As much as I love a good foodie memoir, one of the things that never rings quite true with me is the sophistication of the food — memoirs about food seem, inevitably, to be about people with palates that are more refined than average. But food is memory and family and important even when the only spices used on a roast chicken are garlic powder and Lawry’s Seasoned Salt, as Alex Witchel elegantly and poignantly points out in her memoir All Gone: A Memoir of My Mother’s Dementia, With Refreshments.
Review: Shauna James Ahern grew up in a family where boxed and processed foods were the norm. After years of feeling perpetually under the weather, always slow to recover from illness and generally feeling worn out and torn down, Ahern was diagnosed with celiac disease, an intolerance to gluten. After her diagnosis, Ahern began to explore food in a new way,
Today’s the big day when BookClubSandwich will be chatting about Jael McHenry’s book The Kitchen Daughter. I managed to finally finish the book over the weekend while on a road trip from Madison to Morris and back to find a house for Boyfriend, Hannah, and I. Fourteen hours in the car leaves plenty of time for reading (and napping).
The wait is almost over! BookClubSandwich, the online book club I host with Andi (Estella’s Revenge) will be discussing The Kitchen Daughter by Jael McHenry exactly one month from today.
I haven’t started the book yet, but that’s because it’s on my Nook and Crusoe (the name of my Nook) is currently en route to Qatar with my friend Erin, who is traveling to an international science journalism convention. When Erin and I hung out on Thursday, she told me she didn’t have any books packed for her extremely long flights, so I offered for her to take Crusoe, which is loaded with books (including this one!). By the time Crusoe gets back, he will be more of an international traveler than me! But maybe that’s appropriate, given his namesake.
Last week I asked for some suggestions for foodie fiction that could be options for the next edition of BookClubSandwich, the online foodie book club I co-host with Andi (Estella’s Revenge). We got a lot of great suggestions — both fiction and nonfiction — that I trimmed down to five choices. Below is the list, plus some info about each book, and a poll at the bottom to vote.
Others might disagree, but I don’t think a book that’s foodie fiction necessarily has to have recipes or even be about cooking. However, food does have to play an important role in the story — it needs to mean something to the characters or have a role in moving the plot along. For our next pick, I want a book with lush, delectable writing, stirring characters, and a story that’s made for sinking your teeth into.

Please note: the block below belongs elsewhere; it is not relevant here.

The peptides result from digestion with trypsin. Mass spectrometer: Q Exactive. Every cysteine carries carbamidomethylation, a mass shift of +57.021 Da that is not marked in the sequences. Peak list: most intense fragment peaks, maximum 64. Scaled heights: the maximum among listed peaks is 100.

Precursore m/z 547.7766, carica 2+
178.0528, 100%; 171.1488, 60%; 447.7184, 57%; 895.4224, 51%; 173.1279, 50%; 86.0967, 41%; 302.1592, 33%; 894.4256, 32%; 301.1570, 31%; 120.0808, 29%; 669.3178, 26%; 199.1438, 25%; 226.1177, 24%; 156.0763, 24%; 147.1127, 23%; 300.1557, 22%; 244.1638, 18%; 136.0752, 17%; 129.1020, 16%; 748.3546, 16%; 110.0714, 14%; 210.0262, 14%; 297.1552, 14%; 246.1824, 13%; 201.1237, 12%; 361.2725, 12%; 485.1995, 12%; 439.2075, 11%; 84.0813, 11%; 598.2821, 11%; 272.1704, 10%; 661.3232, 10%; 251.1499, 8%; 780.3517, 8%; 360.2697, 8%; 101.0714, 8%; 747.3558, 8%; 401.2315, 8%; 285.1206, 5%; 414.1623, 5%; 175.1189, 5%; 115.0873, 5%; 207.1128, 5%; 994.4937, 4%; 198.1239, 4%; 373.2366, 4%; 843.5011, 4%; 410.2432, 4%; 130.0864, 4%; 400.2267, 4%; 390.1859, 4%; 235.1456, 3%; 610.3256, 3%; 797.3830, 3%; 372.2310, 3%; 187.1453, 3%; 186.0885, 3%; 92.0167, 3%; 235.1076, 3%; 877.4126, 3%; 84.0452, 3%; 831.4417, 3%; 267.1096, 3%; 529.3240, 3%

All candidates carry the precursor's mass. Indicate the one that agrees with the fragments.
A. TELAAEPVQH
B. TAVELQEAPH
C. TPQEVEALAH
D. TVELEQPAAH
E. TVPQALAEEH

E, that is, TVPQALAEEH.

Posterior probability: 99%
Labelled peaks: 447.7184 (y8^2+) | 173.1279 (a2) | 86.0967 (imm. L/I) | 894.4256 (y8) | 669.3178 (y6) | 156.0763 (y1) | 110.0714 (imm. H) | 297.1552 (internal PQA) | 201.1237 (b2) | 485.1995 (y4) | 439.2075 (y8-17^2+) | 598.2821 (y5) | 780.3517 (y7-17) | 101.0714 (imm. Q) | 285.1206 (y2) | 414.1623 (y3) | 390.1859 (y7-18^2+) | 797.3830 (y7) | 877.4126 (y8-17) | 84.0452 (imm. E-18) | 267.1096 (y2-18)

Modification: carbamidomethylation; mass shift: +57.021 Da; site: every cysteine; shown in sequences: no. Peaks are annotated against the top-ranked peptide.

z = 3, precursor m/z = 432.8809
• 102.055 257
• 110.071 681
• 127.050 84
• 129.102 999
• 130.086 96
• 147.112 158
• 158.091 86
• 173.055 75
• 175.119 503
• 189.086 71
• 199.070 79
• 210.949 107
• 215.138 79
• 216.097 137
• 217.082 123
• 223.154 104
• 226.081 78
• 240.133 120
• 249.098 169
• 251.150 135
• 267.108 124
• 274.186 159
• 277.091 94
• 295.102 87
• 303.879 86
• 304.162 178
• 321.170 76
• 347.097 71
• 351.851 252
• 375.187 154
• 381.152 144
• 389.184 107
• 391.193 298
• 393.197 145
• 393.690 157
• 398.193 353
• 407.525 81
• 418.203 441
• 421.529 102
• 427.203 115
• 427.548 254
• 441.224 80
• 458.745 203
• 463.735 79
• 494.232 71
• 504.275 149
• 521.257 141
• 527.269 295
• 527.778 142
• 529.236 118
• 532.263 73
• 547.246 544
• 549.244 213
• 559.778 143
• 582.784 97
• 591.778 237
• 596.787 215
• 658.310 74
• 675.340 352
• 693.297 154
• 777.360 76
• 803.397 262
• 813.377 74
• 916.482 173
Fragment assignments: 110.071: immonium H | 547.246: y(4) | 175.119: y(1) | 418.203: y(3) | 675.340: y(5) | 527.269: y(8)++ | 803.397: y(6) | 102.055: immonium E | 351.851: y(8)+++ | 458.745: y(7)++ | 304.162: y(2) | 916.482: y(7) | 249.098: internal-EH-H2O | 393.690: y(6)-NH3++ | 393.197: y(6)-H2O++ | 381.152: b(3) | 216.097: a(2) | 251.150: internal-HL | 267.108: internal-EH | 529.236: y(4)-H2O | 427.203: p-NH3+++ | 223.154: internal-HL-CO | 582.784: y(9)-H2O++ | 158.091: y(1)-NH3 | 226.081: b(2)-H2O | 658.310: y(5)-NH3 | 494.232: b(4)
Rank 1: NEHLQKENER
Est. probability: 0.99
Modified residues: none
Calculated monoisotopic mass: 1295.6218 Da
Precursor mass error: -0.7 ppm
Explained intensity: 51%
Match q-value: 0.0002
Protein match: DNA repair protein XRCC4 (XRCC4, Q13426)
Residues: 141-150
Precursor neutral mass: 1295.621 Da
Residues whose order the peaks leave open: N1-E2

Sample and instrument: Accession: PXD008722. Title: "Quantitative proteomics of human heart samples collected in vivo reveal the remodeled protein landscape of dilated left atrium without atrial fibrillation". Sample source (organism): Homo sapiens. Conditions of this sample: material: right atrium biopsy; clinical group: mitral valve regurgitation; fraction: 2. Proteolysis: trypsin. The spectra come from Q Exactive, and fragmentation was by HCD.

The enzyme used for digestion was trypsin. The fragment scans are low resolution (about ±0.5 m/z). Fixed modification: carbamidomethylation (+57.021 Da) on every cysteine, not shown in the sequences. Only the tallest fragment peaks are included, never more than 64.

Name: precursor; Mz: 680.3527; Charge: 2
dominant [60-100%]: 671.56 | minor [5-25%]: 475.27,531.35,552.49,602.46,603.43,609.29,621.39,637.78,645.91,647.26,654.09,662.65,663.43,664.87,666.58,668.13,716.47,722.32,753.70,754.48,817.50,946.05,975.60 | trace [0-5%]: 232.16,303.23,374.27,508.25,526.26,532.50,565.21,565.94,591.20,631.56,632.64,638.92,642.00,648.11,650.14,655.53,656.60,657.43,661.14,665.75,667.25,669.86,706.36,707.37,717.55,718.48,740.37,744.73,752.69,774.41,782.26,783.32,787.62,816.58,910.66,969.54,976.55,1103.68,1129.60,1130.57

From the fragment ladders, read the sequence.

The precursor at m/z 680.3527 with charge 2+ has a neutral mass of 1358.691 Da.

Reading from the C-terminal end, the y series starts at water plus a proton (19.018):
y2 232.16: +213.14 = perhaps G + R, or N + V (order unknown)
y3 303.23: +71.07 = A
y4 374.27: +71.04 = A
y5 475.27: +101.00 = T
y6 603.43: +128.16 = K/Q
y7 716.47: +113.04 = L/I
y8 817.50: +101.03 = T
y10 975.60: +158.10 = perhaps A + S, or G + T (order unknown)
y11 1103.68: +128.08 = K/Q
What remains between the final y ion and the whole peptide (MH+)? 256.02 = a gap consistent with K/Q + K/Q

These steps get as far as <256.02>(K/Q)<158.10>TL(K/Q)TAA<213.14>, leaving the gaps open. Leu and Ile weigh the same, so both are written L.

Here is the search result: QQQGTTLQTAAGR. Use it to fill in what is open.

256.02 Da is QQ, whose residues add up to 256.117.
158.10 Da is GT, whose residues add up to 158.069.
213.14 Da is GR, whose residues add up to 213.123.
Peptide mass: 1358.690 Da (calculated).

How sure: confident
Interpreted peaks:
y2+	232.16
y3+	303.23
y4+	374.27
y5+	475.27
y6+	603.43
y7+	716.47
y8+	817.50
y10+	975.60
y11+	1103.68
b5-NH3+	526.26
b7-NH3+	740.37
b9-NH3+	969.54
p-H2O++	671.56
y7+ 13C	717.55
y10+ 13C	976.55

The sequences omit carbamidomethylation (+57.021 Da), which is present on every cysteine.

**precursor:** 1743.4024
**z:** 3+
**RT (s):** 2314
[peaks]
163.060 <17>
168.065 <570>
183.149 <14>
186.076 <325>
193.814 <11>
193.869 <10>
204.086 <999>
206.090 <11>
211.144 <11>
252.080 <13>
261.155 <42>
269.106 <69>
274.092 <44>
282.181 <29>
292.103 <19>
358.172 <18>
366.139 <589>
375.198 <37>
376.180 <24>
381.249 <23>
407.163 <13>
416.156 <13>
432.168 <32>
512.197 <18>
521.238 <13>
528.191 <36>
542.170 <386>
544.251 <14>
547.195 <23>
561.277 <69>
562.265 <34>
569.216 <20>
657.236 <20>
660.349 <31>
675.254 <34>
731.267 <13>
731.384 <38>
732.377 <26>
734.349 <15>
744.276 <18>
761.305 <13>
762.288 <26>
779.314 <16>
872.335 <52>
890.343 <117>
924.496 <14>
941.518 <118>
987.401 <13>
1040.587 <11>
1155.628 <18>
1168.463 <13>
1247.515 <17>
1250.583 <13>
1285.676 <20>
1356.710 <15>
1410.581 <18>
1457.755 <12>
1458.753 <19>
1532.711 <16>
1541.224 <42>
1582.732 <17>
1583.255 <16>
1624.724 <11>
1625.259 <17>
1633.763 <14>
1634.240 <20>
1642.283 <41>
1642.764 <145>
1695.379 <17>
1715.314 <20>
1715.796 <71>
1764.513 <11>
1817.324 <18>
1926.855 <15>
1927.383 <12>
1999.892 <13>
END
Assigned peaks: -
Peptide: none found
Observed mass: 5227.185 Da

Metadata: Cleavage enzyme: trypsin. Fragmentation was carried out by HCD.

Discover Magazine’s Not Exactly Rocket Science blog put together a long list of female science writers, many of whom have some interesting looking pop science nonfiction. Thanks to @BiblioEva for linking to this one.
NPR and ProPublica put together a powerful multimedia package on five soldiers who suffered traumatic brain injuries during the same explosion in Iraq. I haven’t gotten through the entire package yet, but the parts I’ve read and listened to are great journalism.
Between Andi’s beginning of the semester madness and my week with a cold that makes me want to hide under my covers, we’ve been a little slow about getting some discussions up about David Kamp’s The United States of Arugula, our most recent pick for BookClubSandwich.
To whet your appetite for the discussion post which should go up tomorrow, I pulled some of my favorite thought-provoking quotes from the book, which looks at the evolution of American food through the chefs and foodies that helped make it possible.
I’m excited to tell you that BookClubSandwich, the online bookclub for foodies and wannabes, has picked our third book — The United States of Arugula: The Sun-Dried, Cold-Pressed, Dark-Roasted, Extra Virgin Story of the American Food Revolution by David Kamp.
For a little background, BookClubSandwich is an online book club I host with the lovely Andi at Estella’s Revenge. We’ve been around since last June, and so far have read Coop by Michael Perry and Upton Sinclair’s The Jungle. The discussions all happen online, and it’s open to anyone who is interested in reading some great (we hope) books about food.
The thing I remember most clearly about Food Fray by molecular biologist Lisa H. Weasel is that it made me both curious about and angry with Monsanto, a “U.S.-based multinational agricultural biotechnology corporation” (thanks, Wikipedia), that seems to have it’s tentacles in everything I love to eat.
From previous food reading, I knew Monsanto was a bit shifty, but the company has really exceeded my expectations: patenting genetically modified foods then suing family farmers after those genetically modified seeds happened to pollinate their corn and pushing for a ban on labeling modified milk. Monsanto is messing with milk, and I love milk!